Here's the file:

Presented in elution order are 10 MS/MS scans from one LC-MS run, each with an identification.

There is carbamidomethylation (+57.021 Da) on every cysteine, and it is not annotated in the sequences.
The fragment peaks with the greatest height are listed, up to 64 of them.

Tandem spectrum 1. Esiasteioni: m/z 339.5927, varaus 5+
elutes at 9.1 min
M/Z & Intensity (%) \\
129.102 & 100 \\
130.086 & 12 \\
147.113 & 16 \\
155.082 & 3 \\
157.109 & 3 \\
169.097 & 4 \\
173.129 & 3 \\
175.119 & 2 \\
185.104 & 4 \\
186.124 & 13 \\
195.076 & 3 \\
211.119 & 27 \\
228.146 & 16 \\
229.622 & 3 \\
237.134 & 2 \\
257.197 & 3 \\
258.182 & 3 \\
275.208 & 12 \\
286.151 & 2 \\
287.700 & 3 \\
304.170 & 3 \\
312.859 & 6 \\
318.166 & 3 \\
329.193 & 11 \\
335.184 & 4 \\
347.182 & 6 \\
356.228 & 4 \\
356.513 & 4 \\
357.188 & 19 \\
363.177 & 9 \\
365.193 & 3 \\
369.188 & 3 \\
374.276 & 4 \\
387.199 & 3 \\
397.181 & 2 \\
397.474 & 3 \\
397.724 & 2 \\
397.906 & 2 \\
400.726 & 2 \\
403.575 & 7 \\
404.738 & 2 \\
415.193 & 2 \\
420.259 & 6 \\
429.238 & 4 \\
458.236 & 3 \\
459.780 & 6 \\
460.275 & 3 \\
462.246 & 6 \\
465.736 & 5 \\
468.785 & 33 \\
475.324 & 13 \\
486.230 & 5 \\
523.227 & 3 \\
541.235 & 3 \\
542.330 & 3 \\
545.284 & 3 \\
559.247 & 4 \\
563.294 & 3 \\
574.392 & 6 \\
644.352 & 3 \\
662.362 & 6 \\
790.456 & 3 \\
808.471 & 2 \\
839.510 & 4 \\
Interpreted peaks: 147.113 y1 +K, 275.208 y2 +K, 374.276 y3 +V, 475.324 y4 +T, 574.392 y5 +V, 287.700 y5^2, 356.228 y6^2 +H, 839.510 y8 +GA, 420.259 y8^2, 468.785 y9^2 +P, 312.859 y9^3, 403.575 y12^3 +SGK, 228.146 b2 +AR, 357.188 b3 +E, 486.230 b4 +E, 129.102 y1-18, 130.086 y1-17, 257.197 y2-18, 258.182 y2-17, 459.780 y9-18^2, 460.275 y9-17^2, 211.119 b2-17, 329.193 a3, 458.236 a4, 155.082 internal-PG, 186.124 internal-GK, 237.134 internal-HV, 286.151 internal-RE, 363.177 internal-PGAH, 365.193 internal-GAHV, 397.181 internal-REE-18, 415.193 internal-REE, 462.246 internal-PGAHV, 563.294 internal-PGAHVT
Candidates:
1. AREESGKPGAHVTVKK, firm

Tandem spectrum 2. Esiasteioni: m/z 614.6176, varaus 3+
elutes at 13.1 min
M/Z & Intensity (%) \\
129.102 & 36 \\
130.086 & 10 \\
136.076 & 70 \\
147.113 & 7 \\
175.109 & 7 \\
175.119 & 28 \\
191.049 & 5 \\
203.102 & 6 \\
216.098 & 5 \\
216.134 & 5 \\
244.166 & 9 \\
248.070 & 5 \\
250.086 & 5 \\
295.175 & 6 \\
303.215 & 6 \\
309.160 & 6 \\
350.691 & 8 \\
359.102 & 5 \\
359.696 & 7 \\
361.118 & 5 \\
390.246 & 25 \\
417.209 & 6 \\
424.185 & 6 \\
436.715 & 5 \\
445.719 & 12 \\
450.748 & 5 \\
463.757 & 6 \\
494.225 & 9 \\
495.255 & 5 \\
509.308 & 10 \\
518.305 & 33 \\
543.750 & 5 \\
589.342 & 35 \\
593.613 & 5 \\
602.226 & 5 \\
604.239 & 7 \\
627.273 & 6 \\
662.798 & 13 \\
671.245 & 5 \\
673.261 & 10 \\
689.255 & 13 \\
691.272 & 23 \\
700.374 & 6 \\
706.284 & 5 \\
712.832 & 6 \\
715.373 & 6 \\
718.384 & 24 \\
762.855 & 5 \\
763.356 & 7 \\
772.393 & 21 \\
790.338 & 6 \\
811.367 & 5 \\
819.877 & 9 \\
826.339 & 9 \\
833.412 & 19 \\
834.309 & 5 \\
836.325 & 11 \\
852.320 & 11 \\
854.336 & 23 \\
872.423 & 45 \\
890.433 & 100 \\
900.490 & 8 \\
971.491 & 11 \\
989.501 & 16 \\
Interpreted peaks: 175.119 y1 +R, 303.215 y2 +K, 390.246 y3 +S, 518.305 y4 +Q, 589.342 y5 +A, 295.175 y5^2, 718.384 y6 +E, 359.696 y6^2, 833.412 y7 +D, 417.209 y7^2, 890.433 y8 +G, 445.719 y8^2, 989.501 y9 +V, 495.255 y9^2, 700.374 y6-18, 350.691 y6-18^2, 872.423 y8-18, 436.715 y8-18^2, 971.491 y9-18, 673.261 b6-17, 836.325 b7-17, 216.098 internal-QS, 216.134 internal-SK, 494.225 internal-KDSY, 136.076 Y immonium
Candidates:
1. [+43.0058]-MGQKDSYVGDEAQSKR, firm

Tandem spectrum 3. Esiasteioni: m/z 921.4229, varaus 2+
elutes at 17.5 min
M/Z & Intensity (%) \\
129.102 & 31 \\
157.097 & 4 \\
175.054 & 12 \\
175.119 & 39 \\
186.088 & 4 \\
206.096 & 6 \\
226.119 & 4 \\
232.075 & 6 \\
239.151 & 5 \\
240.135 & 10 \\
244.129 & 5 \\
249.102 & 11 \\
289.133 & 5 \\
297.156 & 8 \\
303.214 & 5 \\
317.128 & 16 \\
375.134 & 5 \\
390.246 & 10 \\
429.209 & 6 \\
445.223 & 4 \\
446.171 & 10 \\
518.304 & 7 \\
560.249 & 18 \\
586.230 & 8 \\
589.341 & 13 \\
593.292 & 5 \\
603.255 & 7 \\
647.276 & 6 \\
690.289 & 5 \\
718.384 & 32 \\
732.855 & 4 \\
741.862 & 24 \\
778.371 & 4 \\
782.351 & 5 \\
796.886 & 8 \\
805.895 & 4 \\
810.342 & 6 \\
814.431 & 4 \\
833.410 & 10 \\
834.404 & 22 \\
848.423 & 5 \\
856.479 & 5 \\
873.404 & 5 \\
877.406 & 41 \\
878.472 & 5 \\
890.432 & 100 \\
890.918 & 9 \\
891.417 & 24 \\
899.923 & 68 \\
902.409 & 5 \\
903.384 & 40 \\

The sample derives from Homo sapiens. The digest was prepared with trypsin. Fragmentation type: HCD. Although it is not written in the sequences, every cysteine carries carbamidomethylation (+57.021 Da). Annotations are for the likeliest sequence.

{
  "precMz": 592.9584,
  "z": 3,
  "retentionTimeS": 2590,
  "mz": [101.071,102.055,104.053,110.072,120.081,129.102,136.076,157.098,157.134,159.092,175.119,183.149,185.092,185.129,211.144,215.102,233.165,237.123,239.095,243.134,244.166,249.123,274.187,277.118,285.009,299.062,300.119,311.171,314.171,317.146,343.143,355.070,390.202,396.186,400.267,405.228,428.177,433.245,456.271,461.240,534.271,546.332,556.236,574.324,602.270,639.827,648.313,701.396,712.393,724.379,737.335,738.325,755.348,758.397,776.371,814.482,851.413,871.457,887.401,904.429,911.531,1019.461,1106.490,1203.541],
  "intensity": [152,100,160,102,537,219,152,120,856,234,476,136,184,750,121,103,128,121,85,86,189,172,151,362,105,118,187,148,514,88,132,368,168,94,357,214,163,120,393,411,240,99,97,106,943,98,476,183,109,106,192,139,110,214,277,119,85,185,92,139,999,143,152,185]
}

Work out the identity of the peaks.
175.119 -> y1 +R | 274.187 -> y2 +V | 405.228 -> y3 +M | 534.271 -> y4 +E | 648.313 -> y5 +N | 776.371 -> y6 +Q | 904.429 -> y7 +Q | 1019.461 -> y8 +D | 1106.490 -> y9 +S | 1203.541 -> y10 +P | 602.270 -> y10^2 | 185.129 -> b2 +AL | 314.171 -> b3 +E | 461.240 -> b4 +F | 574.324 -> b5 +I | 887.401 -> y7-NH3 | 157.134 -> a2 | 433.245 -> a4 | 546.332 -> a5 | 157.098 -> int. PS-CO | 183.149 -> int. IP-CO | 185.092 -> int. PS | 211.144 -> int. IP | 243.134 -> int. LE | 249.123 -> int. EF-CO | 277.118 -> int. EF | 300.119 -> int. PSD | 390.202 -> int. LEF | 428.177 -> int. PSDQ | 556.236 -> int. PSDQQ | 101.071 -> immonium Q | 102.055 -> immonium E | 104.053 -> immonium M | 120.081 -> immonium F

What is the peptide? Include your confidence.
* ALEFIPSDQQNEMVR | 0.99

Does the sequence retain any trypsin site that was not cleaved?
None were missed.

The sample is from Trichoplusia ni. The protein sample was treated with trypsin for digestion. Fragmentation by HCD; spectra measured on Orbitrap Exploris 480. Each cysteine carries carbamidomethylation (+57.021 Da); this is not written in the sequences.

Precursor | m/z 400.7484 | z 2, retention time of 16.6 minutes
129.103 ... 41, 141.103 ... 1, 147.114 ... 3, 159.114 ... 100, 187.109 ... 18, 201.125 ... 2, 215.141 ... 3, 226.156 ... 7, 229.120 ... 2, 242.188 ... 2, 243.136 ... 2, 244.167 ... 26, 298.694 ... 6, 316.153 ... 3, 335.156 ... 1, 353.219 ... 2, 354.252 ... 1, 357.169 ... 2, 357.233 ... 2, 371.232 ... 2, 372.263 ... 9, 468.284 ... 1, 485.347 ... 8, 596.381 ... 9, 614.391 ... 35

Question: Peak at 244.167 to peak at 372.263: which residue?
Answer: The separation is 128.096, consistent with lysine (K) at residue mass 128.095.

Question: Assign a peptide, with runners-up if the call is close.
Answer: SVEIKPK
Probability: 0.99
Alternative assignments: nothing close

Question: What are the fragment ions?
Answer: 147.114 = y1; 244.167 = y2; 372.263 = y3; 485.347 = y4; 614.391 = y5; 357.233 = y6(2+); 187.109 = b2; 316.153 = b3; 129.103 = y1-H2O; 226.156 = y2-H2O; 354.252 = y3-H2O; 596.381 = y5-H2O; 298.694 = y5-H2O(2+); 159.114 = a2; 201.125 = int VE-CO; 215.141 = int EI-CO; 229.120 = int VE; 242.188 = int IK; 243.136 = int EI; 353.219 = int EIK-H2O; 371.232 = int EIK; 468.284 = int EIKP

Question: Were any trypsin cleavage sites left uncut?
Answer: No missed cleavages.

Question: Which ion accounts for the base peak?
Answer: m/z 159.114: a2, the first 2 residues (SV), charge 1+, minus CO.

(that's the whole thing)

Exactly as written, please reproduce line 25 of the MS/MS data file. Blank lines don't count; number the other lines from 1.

286.151 & 2 \\